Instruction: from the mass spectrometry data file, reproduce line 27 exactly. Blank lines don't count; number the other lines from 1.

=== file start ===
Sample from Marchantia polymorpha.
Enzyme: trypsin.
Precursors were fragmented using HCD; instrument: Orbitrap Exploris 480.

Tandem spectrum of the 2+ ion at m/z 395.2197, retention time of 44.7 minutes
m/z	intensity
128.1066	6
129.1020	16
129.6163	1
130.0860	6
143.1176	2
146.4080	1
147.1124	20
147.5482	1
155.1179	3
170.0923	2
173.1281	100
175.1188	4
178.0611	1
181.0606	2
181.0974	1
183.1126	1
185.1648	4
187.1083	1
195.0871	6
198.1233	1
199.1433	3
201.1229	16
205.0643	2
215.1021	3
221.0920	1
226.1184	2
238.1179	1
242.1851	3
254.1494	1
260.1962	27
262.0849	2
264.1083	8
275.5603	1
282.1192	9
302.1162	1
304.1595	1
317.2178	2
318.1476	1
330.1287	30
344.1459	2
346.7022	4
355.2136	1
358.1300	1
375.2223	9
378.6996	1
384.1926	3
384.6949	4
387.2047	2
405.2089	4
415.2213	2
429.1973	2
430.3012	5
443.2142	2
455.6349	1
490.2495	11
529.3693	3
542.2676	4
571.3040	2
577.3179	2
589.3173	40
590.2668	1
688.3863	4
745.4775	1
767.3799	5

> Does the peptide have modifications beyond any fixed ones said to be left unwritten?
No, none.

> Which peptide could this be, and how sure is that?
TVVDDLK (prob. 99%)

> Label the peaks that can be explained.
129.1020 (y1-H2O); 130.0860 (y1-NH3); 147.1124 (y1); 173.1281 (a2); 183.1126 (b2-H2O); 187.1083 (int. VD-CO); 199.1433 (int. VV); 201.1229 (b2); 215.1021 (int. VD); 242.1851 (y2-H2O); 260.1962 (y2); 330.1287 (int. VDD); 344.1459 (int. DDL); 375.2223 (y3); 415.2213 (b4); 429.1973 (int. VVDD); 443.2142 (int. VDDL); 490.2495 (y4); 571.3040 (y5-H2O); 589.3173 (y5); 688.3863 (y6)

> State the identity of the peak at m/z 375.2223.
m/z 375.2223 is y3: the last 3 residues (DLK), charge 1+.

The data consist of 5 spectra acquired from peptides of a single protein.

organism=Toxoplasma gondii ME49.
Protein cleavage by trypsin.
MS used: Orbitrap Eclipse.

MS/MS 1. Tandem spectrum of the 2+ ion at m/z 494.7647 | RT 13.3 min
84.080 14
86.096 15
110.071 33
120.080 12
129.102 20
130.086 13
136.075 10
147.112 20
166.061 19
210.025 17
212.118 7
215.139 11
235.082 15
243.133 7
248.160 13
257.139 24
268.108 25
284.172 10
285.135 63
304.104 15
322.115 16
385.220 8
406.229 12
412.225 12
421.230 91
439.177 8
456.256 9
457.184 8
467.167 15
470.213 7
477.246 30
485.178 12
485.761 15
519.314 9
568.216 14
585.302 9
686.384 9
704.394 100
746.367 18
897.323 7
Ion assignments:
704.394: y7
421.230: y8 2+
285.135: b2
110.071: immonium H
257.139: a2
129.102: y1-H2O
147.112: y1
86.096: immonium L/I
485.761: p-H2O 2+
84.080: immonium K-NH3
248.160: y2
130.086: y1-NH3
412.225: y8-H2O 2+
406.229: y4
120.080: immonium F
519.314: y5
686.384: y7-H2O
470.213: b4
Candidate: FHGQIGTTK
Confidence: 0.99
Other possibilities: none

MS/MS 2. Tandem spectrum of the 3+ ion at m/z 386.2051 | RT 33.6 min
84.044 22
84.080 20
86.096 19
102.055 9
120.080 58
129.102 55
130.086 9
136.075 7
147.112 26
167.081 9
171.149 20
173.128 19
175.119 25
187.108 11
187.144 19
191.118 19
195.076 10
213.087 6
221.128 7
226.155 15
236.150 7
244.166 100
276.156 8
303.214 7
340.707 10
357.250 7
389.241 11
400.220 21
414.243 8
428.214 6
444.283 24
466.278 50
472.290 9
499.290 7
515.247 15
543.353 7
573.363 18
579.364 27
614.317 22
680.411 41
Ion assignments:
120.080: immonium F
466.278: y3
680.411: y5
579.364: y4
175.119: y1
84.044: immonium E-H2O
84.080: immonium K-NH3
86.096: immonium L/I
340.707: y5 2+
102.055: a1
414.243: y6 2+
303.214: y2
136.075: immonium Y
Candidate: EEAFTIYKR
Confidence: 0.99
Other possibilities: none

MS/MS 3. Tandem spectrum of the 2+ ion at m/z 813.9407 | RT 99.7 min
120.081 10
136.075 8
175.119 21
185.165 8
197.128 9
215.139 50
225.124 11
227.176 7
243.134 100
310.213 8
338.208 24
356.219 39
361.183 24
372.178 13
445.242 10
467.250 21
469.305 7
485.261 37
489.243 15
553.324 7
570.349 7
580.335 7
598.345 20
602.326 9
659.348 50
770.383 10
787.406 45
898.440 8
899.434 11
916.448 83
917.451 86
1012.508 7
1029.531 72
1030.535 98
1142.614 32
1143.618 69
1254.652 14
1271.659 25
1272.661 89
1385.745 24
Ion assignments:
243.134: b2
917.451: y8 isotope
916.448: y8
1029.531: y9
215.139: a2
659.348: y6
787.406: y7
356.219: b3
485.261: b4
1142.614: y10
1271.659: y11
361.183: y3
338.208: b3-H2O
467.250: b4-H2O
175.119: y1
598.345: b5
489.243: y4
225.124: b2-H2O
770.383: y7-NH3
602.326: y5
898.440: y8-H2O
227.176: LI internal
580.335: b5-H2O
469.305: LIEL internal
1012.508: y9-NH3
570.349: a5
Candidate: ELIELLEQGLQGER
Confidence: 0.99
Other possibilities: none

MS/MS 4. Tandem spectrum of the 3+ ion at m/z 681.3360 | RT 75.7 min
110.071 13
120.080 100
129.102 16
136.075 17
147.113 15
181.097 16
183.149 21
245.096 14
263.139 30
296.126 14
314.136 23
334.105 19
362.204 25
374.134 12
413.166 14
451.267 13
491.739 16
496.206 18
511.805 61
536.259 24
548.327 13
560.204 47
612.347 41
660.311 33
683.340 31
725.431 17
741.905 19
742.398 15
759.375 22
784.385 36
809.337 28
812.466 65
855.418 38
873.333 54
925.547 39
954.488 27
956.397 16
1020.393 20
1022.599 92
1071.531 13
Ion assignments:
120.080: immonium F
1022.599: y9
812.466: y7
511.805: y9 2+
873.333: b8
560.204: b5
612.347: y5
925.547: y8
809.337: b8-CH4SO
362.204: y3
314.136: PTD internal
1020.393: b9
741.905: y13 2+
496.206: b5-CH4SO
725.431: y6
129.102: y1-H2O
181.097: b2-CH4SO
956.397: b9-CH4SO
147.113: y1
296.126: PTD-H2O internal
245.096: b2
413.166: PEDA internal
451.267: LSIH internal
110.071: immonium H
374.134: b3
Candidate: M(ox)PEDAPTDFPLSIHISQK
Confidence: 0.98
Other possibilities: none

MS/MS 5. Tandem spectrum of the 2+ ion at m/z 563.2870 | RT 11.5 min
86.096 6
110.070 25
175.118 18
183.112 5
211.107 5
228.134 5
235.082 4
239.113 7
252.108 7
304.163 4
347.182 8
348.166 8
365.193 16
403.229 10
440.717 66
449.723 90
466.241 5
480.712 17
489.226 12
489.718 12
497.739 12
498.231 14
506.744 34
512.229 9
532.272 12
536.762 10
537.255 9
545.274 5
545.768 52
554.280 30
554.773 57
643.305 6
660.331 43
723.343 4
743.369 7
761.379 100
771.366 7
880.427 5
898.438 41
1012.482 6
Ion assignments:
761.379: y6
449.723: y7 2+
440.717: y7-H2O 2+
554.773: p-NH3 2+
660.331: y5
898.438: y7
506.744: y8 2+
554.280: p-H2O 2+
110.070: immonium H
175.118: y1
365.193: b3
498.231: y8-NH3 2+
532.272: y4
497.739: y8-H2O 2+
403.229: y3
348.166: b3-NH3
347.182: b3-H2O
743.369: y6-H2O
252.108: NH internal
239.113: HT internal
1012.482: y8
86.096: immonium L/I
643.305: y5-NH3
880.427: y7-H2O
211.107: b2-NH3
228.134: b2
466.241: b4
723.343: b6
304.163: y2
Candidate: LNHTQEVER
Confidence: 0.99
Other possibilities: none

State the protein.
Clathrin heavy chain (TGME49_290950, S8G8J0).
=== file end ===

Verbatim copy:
201.1229	16